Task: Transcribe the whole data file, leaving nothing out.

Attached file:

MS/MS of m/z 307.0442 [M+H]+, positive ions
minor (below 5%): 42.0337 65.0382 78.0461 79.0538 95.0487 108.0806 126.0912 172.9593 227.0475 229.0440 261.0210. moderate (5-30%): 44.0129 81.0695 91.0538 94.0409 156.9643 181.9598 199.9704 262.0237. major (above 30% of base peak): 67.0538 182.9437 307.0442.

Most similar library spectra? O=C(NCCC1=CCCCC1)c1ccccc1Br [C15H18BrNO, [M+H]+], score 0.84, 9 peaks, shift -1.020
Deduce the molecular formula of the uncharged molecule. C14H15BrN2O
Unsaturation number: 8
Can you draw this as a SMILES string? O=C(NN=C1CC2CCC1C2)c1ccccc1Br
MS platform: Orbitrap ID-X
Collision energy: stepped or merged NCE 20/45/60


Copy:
MS/MS of m/z 307.0442 [M+H]+, positive ions
minor (below 5%): 42.0337 65.0382 78.0461 79.0538 95.0487 108.0806 126.0912 172.9593 227.0475 229.0440 261.0210. moderate (5-30%): 44.0129 81.0695 91.0538 94.0409 156.9643 181.9598 199.9704 262.0237. major (above 30% of base peak): 67.0538 182.9437 307.0442.

Most similar library spectra? O=C(NCCC1=CCCCC1)c1ccccc1Br [C15H18BrNO, [M+H]+], score 0.84, 9 peaks, shift -1.020
Deduce the molecular formula of the uncharged molecule. C14H15BrN2O
Unsaturation number: 8
Can you draw this as a SMILES string? O=C(NN=C1CC2CCC1C2)c1ccccc1Br
MS platform: Orbitrap ID-X
Collision energy: stepped or merged NCE 20/45/60